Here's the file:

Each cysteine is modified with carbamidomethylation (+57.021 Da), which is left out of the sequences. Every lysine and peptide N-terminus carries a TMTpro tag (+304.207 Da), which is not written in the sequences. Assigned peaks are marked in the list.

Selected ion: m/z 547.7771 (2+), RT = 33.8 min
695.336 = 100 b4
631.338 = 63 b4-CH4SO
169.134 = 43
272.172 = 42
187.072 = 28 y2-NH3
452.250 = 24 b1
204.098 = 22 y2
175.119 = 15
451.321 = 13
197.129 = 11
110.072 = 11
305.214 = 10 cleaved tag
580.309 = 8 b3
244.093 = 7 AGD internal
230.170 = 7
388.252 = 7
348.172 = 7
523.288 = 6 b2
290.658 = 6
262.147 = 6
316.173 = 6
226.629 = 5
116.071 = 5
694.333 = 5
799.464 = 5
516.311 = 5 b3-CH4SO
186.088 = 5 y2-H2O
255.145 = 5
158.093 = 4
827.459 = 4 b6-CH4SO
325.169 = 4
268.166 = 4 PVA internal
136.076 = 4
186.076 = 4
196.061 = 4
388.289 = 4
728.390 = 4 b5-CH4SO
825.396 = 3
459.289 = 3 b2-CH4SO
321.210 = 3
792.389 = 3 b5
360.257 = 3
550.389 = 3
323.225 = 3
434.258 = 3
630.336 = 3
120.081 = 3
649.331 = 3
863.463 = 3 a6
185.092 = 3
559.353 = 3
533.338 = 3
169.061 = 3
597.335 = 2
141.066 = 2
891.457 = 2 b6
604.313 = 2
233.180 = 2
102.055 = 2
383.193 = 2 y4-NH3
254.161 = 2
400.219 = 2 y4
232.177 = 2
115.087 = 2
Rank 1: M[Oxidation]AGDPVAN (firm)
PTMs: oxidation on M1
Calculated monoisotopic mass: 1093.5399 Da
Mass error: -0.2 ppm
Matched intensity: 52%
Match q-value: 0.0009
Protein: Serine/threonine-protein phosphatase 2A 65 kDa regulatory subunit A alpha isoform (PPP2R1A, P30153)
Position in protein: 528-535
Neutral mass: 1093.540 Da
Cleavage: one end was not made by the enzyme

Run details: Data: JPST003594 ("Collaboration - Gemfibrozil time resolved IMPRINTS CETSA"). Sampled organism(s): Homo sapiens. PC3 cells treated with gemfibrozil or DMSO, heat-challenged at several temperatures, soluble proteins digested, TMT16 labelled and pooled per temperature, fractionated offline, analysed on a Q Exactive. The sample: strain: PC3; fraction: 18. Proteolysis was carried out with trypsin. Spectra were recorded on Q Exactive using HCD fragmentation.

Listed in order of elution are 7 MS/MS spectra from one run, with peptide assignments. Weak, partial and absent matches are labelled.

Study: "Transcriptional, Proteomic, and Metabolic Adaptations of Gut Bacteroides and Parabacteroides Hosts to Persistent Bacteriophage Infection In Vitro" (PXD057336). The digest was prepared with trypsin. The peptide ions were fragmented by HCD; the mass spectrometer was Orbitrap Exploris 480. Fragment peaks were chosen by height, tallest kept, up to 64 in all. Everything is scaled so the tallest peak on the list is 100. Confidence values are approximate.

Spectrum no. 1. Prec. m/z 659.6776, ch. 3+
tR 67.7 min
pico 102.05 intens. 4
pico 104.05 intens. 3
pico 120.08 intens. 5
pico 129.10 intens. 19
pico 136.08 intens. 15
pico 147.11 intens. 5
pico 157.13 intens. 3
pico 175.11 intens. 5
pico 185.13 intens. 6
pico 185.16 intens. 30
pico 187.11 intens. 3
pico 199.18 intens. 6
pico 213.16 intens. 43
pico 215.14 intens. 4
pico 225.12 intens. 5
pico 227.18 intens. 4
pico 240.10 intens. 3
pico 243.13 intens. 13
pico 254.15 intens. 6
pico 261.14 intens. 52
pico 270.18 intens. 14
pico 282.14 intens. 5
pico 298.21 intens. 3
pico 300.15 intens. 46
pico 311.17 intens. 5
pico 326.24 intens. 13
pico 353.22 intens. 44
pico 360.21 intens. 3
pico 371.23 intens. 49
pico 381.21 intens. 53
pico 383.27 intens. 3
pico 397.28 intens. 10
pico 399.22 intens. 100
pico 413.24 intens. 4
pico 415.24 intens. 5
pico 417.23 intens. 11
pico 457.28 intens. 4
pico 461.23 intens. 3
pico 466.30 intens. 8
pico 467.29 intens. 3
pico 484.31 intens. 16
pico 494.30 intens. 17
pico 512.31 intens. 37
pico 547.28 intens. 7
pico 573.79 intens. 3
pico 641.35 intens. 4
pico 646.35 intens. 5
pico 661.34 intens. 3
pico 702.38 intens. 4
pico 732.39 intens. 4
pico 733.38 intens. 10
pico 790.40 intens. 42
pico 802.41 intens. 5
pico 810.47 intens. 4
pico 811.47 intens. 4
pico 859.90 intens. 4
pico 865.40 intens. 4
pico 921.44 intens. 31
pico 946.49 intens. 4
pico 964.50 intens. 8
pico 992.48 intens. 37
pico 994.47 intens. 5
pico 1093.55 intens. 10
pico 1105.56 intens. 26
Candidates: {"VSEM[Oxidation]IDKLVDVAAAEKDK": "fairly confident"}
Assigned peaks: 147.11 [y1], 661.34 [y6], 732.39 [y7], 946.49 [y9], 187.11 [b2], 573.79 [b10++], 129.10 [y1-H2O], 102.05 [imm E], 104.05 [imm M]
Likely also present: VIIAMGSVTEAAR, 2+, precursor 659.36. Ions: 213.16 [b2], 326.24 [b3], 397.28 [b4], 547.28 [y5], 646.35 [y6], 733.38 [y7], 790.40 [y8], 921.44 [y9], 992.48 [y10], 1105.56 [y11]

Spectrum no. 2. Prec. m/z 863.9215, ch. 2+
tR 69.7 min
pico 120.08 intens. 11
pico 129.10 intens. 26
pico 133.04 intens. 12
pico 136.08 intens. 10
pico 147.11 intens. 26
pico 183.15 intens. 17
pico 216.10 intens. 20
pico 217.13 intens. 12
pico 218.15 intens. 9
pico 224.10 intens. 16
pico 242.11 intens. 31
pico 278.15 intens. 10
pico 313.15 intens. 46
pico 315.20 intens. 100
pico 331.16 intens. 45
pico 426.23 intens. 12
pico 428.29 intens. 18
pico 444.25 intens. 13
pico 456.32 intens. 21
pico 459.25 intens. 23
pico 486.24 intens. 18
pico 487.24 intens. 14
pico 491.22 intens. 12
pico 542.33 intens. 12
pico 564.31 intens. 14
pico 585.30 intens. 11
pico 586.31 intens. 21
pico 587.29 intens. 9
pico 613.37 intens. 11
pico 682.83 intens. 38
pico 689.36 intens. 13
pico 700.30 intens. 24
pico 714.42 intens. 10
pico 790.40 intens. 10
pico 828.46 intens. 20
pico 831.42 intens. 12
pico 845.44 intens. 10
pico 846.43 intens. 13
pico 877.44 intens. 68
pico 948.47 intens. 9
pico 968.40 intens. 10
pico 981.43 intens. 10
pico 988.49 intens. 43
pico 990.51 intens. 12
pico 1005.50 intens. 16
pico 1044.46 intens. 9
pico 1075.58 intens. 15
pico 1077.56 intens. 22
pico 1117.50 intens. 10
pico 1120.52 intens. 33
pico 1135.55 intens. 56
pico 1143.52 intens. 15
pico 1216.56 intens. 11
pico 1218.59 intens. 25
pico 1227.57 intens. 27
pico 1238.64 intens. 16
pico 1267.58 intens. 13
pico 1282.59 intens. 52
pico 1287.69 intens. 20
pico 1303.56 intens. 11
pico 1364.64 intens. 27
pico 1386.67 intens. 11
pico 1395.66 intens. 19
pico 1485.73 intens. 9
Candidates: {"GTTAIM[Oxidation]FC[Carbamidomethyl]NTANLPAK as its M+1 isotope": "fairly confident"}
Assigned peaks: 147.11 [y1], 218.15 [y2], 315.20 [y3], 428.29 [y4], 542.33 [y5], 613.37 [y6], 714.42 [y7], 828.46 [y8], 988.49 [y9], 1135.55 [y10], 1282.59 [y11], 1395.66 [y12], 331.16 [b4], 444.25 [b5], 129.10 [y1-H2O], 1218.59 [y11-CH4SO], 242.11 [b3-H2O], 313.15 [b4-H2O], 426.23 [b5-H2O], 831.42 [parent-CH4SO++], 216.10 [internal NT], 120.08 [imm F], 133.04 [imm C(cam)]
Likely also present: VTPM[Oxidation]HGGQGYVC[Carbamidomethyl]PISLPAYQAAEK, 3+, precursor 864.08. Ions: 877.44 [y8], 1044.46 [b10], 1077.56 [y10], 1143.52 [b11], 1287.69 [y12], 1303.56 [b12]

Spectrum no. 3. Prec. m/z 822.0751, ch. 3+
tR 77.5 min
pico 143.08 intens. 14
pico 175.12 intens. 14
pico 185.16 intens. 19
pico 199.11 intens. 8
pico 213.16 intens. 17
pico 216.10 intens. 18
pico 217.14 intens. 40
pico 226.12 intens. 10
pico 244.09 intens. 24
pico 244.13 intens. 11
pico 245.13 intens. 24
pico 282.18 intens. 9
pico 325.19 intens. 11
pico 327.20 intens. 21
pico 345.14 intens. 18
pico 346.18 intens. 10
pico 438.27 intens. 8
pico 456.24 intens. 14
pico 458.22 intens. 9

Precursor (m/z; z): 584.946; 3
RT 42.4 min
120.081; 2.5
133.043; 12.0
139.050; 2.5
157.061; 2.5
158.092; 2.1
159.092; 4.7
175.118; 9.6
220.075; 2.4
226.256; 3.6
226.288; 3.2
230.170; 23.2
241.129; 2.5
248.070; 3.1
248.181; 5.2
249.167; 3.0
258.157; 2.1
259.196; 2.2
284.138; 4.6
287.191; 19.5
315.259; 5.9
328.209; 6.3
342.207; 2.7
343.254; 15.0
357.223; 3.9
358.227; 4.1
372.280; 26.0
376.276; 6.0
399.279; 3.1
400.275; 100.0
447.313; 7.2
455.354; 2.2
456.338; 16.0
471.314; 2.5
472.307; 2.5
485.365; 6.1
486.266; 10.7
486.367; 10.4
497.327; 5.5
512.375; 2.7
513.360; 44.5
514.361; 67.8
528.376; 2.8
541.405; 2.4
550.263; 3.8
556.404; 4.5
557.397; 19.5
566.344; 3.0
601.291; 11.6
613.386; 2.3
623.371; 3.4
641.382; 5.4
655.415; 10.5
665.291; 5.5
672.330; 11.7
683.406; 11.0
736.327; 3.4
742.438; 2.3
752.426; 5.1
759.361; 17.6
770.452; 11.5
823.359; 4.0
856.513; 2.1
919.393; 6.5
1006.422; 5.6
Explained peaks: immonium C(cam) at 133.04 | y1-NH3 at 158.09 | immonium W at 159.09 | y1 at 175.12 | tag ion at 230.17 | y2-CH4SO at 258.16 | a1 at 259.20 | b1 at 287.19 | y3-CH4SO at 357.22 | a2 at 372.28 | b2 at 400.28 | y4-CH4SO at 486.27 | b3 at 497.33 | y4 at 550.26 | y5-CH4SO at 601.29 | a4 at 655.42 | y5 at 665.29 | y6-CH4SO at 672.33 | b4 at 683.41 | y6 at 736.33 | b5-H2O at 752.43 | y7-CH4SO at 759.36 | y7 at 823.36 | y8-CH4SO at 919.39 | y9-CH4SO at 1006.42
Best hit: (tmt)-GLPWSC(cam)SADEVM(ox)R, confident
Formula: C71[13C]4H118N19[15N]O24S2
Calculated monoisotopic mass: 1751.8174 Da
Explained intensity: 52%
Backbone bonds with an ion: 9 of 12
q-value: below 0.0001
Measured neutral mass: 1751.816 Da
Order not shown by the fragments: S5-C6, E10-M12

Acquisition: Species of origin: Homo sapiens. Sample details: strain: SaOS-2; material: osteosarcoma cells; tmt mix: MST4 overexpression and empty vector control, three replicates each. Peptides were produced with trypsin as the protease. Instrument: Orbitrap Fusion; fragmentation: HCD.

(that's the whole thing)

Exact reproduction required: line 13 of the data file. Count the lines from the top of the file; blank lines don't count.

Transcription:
110.072 = 11